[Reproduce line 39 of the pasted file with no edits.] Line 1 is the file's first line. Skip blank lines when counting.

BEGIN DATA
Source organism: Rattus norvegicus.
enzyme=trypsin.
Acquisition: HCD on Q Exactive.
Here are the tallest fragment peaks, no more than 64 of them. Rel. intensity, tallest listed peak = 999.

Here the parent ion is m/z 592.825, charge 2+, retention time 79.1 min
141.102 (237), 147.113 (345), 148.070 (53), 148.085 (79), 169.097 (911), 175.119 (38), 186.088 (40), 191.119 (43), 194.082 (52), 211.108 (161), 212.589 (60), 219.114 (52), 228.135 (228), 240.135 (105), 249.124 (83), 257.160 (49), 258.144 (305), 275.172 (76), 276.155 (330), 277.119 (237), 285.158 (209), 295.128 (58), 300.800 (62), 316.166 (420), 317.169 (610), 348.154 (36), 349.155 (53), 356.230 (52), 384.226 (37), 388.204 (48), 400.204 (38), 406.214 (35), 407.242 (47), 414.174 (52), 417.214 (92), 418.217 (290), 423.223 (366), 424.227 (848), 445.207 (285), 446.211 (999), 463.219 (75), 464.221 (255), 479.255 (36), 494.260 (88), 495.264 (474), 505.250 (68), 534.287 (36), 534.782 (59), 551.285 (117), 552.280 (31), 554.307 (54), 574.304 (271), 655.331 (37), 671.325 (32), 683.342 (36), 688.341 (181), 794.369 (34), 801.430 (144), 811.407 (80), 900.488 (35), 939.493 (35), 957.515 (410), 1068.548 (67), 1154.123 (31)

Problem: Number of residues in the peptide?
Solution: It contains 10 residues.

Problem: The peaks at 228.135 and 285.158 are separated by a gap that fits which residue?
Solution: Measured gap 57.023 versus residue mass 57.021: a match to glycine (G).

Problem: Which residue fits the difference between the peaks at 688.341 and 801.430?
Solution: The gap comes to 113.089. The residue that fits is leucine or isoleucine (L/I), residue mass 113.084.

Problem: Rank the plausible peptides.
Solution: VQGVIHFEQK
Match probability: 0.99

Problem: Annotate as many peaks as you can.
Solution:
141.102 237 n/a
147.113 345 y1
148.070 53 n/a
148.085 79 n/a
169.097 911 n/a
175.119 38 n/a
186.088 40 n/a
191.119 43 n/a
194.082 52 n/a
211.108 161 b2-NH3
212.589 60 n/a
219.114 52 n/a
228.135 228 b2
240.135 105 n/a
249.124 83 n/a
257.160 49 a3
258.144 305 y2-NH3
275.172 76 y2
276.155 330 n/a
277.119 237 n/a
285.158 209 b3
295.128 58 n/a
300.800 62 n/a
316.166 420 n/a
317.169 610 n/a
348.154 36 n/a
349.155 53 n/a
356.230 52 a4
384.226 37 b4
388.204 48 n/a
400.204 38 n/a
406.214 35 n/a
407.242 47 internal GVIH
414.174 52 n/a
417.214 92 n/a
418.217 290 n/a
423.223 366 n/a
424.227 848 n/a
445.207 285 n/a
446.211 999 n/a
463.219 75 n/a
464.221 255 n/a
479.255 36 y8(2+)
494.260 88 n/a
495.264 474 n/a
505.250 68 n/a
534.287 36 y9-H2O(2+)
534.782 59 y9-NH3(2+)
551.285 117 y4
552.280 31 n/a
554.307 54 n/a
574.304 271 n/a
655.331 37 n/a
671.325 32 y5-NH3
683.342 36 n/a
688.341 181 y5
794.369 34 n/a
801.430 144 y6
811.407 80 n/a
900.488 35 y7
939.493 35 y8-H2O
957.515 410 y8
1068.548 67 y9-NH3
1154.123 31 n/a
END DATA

295.128 58 n/a